British Columbia

Vancouver bar's urinal TVs raise concern

A customer at the bar in Vancouver's Opus Hotel said she was shocked to discover men could watch her on video monitors placed over the urinals in the hotel's men's washroom.
A waitress appears in this image from a video screen above a urinal in the men's washroom at Vancouver's Opus Hotel. ((CBC))
A customer at the bar in Vancouver's Opus Hotel said she was shocked to discover men could watch her on video monitors placed over the urinals in the hotel's men's washroom.

Elisabeth Everett told CBC News Wednesday that she was in a group at a table in the bar celebrating her sister's birthday, but became alarmed when another patron told her what he had just seen.

"We were having a drink," said Everett. "The gentleman at the next table approached us and informed us that we were being recorded and the video was being shown in the men's washroom above the urinals."

'I think it's a violation of the privacy law here in B.C.'—B.C. privacy advocate Richard Rosenberg

There also are screens in the women's washroom, but that did not placate Everett.

"I think there's a difference between recording someone for safety or security, versus recording someone for someone else's pleasure," she said.

There are no signs in the bar warning patrons they're on camera, but the bar menu does mention that the restrooms feature "live video feeds to keep an eye on the action."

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Opus's website also invites patrons to "indulge your inner voyeurism" while using the facilities.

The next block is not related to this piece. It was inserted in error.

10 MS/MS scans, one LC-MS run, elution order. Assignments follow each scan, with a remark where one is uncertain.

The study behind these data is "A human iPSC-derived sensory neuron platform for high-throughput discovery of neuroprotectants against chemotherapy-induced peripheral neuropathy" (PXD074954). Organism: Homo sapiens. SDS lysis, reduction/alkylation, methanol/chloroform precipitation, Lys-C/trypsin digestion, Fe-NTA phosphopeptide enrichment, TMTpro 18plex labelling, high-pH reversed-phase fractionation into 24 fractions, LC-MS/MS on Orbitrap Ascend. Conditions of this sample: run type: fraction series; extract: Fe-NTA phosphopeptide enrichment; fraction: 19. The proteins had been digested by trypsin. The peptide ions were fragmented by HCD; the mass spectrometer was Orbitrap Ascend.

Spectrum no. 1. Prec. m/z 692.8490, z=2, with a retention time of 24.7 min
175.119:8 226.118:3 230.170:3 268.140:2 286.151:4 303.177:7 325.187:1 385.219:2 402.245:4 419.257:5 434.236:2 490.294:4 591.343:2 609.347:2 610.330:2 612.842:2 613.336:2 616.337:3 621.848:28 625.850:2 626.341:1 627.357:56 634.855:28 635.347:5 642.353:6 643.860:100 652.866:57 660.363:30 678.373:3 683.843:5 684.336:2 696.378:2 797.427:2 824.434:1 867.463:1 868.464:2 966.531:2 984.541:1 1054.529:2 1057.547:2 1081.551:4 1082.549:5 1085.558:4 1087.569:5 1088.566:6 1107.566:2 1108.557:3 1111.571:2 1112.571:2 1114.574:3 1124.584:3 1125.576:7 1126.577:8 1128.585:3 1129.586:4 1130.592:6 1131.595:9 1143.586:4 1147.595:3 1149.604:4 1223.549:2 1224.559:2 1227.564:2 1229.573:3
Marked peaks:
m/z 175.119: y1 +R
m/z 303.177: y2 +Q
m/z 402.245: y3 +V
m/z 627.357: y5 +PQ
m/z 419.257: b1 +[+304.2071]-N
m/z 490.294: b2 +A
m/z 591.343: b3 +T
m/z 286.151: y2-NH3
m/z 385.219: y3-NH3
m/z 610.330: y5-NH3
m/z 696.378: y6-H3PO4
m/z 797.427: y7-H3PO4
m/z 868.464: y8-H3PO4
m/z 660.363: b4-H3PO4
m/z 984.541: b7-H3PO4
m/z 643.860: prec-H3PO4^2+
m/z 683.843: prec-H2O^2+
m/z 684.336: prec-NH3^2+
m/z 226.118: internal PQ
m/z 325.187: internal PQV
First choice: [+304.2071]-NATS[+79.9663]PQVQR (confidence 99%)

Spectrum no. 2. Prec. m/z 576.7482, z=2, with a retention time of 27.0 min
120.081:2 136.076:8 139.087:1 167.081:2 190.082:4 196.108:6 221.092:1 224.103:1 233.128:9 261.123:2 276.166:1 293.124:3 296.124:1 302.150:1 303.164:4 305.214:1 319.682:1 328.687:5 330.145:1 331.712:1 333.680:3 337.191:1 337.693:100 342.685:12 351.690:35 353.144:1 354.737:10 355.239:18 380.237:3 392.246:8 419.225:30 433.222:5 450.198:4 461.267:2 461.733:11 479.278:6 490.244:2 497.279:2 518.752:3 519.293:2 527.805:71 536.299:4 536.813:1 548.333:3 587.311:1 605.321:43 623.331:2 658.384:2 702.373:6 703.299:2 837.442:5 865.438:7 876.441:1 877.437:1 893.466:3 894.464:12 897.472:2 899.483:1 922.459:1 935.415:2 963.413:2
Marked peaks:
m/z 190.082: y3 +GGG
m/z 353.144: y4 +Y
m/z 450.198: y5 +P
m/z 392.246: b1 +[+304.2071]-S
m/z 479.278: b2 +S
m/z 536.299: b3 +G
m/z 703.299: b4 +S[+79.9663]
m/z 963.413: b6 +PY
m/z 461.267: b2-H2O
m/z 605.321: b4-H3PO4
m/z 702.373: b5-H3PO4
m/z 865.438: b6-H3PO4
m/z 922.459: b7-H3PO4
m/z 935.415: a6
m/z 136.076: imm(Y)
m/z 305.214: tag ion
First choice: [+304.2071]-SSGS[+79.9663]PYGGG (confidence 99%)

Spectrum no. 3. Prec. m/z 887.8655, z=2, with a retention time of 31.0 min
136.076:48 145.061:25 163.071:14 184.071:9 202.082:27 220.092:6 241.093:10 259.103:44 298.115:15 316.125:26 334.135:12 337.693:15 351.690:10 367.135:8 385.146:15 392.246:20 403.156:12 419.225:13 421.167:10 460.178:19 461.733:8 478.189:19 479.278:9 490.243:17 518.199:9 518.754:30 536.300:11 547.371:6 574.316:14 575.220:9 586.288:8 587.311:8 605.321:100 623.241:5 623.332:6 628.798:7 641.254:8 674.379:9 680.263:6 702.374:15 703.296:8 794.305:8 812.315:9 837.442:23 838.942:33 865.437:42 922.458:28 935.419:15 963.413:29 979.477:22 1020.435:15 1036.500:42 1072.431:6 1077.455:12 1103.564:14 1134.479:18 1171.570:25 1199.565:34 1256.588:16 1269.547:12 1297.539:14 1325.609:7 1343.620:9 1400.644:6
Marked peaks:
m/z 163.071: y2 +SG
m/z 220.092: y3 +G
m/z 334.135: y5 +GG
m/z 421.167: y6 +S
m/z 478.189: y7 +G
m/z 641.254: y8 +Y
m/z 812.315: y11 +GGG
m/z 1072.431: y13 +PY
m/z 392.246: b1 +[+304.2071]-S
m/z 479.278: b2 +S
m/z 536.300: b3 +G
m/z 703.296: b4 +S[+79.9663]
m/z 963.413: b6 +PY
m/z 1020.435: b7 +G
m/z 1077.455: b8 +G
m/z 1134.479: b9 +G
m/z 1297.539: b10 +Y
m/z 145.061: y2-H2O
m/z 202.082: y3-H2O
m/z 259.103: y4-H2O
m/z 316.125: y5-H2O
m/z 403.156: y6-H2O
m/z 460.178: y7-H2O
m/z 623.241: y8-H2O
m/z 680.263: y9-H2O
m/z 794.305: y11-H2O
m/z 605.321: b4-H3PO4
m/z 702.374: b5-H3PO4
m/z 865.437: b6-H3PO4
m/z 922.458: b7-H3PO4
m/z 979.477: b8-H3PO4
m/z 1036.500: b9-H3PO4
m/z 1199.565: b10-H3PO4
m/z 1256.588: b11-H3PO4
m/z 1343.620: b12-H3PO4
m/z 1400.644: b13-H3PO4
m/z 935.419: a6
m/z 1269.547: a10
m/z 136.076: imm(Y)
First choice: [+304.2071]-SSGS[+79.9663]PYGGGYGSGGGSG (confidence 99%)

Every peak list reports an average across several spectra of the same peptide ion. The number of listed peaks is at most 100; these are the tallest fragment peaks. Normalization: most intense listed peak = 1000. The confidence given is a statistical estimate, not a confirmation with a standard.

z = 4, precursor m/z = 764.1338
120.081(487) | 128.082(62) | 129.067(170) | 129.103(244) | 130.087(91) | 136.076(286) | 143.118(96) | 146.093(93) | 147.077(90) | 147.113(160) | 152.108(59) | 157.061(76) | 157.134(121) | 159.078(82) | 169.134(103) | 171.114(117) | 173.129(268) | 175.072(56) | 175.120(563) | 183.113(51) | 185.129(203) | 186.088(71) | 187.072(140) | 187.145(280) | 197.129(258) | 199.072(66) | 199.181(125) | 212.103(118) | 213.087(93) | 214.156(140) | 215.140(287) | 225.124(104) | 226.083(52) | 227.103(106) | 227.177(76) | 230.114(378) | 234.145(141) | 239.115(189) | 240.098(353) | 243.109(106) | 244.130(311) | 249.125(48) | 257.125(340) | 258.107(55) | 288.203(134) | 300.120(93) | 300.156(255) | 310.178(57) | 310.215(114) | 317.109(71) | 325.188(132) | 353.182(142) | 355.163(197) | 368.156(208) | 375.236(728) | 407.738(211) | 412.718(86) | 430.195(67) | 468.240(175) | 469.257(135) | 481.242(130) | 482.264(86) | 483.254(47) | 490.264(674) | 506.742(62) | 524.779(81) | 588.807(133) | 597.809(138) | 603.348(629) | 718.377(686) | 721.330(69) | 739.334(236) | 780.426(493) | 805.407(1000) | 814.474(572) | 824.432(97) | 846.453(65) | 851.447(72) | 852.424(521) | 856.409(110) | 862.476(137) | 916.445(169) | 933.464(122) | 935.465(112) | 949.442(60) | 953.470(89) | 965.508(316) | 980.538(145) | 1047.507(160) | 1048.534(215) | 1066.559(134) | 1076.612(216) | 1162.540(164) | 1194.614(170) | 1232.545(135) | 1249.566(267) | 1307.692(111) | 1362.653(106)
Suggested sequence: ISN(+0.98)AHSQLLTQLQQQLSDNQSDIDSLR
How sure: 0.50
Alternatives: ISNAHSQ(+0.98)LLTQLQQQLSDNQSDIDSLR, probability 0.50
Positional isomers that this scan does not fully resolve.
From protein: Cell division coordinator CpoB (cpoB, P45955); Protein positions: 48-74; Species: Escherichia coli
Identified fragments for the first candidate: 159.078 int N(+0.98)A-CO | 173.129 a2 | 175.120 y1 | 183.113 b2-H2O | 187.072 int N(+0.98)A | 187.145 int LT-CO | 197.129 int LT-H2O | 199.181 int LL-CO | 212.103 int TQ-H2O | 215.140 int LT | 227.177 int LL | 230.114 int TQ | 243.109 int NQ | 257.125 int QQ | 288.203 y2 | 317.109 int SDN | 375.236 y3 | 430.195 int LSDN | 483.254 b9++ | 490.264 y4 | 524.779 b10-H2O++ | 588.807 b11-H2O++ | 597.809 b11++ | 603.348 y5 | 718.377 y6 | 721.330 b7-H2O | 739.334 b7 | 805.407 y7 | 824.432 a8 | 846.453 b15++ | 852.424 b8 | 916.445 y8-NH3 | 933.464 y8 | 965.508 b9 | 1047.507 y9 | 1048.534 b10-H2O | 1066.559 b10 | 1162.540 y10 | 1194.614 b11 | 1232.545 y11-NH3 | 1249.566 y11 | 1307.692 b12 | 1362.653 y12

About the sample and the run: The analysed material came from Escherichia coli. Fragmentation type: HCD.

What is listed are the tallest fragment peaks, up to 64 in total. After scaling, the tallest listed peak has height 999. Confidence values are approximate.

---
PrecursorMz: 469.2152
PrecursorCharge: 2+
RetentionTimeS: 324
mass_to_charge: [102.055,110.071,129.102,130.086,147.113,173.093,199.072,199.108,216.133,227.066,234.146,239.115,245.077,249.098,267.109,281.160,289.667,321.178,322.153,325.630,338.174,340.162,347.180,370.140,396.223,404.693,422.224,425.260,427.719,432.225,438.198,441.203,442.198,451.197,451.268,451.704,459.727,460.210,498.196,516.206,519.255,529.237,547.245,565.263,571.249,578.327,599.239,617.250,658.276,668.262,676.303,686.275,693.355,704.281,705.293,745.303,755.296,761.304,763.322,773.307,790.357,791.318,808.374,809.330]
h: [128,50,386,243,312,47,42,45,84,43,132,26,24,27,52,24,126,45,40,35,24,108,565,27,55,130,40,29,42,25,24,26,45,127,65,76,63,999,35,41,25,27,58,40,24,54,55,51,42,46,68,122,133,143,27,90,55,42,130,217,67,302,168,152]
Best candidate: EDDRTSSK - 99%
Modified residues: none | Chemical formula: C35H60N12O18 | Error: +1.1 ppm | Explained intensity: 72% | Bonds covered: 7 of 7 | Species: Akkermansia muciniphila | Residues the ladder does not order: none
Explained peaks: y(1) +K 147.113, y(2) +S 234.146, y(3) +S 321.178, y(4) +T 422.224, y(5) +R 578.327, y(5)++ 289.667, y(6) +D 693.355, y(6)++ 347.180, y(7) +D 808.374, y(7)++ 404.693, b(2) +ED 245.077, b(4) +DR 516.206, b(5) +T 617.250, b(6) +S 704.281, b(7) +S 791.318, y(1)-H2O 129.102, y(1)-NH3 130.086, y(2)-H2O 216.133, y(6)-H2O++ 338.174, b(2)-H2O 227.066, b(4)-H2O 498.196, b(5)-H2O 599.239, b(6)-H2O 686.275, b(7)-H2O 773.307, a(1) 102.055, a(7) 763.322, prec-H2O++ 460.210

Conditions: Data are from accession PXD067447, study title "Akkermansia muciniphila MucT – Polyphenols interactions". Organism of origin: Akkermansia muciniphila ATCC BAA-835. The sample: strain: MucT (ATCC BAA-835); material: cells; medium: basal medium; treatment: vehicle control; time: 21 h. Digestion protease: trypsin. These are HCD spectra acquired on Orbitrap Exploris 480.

Rights concerns

When asked about the feeds, management at the hotel in Vancouver's Yaletown neighbourhood explained that it's all part of Opus's playful attitude.

"It's quite unique, and I think that's why we get people coming off the street to come and see the live feeds," said general manager Nicholas Gandossi. "It's definitely meant to be a bit of tongue-in-cheek."

The video monitors feature live, unrecorded feeds from the bar. ((CBC))

One Vancouver privacy advocate had a different view.

"I think there's a crime involved here," said Richard Rosenberg, president of the B.C. Freedom of Information and Privacy Association. "I think it's a violation of the privacy law here in B.C."

Rosenberg said that just because the hotel is a private business does not necessarily give it the right to do whatever it wants with surveillance cameras.

Security images are only viewed if a crime is committed, not beamed into bathrooms, he said.

"They don't have the right, I think, to treat your image as their possession and do what they will with it."

Gandossi said Everett's complaint was the first the hotel has received about the in-house feeds, which he said are not recorded.

If there are more complaints, the hotel might consider changing the video system, he said.

With files from the CBC's Eric Rankin and Devon Goodsell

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